It's the first of many… any clues as to what's coming next and when?

Dan: "Correct, the DPA is indeed the first of many more modules from Fully Wired Electronics.

A prototype of the MultiLogic module from Dan Legg (Fully Wired Electronics)"I think the next module we will see is the ‘MultiLogic’ (pictured right). It’s a 10HP (Horizontal Pitch) Logic module with 2 inputs and 9 outputs, 8 of which are logic outputs. It can also be used as a manual gate generator thanks to the two buttons and the corresponding output, which helps the module remain useful even when not being used as intended. I’m just waiting for some parts for the final prototypes, but if all goes to plan it will be available by September."

"I’ve been teasing some unique mute modules over on ModWiggler. The ‘QM’ and the ‘QSM’ should be hot on the MultiLogic’s heels. They both have a bit of a twist, which I think is going to be really useful but it's a little early for me to say too much at the moment. It's been particularly cool seeing what members of the Eurorack community think ‘QSM’ could possibly stand for. The pair will also have a smaller and simpler counterpart (the ‘MQM’) for those who would like to save a little bit of space but still want a handy mute module. We should see all three around the same time.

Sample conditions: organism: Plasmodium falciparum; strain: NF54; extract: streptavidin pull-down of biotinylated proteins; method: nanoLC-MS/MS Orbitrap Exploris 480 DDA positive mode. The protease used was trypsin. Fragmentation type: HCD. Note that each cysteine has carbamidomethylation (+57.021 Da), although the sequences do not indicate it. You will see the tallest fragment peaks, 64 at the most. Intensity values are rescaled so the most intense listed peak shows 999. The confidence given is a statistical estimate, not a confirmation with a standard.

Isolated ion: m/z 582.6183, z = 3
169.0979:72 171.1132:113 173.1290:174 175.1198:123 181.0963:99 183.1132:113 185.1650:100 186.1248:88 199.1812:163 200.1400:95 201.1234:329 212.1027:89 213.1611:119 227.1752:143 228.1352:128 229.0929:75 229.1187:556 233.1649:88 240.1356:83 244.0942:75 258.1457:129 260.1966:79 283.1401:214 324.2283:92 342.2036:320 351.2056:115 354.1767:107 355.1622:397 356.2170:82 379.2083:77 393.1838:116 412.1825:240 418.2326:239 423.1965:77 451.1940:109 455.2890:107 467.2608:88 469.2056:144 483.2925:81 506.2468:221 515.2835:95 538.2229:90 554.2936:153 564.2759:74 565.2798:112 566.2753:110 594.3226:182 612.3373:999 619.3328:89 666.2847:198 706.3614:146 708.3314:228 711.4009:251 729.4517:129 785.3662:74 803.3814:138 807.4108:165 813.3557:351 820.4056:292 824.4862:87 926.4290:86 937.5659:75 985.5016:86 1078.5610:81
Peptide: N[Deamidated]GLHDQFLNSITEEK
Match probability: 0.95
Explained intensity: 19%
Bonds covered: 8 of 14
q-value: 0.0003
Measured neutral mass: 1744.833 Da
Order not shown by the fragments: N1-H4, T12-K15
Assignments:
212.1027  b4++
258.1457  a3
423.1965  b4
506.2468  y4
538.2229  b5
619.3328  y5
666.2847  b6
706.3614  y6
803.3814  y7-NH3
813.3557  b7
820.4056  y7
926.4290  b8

"There will be plenty more utility modules as well. At the moment we have a 6HP Passive Multi (the DPM) and The Dual Passive Switch (the DPS) which are coming soon. They are both very simple passive modules, but more interesting ones will follow, as well as some 1U modules.

"Finally, there is of course my MA project, which I hopefully will bring to market by the end of the next academic year, if not sooner. I’m really excited to show everyone what I've been working on there. It's truly a beast of a module!"

FIND OUT MORE
Fully Wired Electronics
https://www.instagram.com/fullywiredelectronics/
Masterclass | Ben Chilton on sound design using modular synthesisers and hardware